Although Internalized and Externalized problem behaviors are described as separate phenomena at the psychometric and clinical levels, they frequently co-occur. Only few studies, however, have investigated the causes of such covariation. In a sample of 398 twin pairs aged 8-17 drawn from the general population-based Italian Twin Registry, we applied bivariate genetic analyses to parent-rated CBCL/6-18 Internalization and Externalization scores. Covariation of Internalizing and Externalizing problem behaviors was best explained by genetic and common environmental factors, while the influence of unique environmental factors upon covariance appeared negligible. Odds ratio values showed that a borderline/clinical level of Externalization is a robust predictor of co-existing Internalizing problems in the same child, or within a sibship. Our findings help to approximate individual risks (e.g., in clinical practice, predicting the presence of Internalization in an externalizing child, and vice-versa), and to recognize that several shared environmental and genetic factors can simultaneously affect a child's proneness to suffer from both types of problem behaviors.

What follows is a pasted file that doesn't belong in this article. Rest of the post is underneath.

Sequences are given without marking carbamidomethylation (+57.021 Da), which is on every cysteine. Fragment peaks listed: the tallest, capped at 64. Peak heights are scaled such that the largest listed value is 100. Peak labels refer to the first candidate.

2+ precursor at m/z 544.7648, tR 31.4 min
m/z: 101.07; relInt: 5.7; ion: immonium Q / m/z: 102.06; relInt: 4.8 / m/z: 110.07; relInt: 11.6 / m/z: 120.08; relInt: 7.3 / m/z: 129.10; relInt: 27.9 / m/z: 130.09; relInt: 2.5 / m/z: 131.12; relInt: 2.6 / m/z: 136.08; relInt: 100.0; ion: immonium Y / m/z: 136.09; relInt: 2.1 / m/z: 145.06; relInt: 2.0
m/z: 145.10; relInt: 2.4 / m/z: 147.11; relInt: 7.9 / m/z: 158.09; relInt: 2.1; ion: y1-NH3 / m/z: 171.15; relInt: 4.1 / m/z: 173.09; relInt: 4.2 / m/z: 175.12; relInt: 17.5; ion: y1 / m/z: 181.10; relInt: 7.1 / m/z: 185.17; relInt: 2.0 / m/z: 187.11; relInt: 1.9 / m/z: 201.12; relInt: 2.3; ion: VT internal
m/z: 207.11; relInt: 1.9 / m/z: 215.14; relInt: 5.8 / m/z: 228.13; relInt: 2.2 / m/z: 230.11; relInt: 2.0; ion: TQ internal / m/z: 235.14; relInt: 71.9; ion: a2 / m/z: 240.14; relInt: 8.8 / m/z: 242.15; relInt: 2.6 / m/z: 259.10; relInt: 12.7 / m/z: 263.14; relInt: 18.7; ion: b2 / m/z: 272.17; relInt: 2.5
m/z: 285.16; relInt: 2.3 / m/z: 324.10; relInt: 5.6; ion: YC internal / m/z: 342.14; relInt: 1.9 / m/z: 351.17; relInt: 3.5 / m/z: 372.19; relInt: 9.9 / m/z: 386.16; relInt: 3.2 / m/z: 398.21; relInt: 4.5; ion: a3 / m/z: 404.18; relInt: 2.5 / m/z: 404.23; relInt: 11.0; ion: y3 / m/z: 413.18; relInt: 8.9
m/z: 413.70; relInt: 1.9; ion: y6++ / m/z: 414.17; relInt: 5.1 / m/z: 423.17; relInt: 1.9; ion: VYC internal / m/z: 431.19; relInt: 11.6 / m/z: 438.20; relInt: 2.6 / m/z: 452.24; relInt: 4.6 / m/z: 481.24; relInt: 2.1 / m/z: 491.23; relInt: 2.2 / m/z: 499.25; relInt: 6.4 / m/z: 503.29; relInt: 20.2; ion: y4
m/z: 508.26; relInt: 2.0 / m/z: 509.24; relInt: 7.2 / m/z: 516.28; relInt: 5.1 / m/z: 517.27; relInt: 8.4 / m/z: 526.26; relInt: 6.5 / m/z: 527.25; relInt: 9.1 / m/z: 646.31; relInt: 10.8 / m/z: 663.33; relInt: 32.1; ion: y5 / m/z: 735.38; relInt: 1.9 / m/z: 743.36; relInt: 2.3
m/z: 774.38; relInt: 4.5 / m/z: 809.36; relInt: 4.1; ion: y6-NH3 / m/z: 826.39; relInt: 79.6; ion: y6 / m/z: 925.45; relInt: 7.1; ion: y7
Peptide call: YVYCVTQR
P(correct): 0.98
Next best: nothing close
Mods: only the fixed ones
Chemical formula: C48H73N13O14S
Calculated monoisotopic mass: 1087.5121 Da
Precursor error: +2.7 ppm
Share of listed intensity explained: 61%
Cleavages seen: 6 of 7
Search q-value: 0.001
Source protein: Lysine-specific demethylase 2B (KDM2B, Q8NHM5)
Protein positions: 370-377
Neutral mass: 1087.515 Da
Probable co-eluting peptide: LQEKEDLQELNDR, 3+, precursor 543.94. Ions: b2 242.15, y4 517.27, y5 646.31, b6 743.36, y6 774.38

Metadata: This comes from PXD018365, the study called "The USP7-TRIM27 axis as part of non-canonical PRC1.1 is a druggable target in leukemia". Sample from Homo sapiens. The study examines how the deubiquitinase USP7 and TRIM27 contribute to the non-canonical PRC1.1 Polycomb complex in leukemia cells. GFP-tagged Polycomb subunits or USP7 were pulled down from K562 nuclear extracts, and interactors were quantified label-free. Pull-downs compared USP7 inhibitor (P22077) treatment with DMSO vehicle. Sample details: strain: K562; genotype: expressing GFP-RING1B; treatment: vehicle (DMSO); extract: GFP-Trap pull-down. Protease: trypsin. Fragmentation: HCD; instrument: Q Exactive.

- Bivariate twin studies
- Internalization externalization
ASJC Scopus subject areas
- Psychiatry and Mental health
- Developmental and Educational Psychology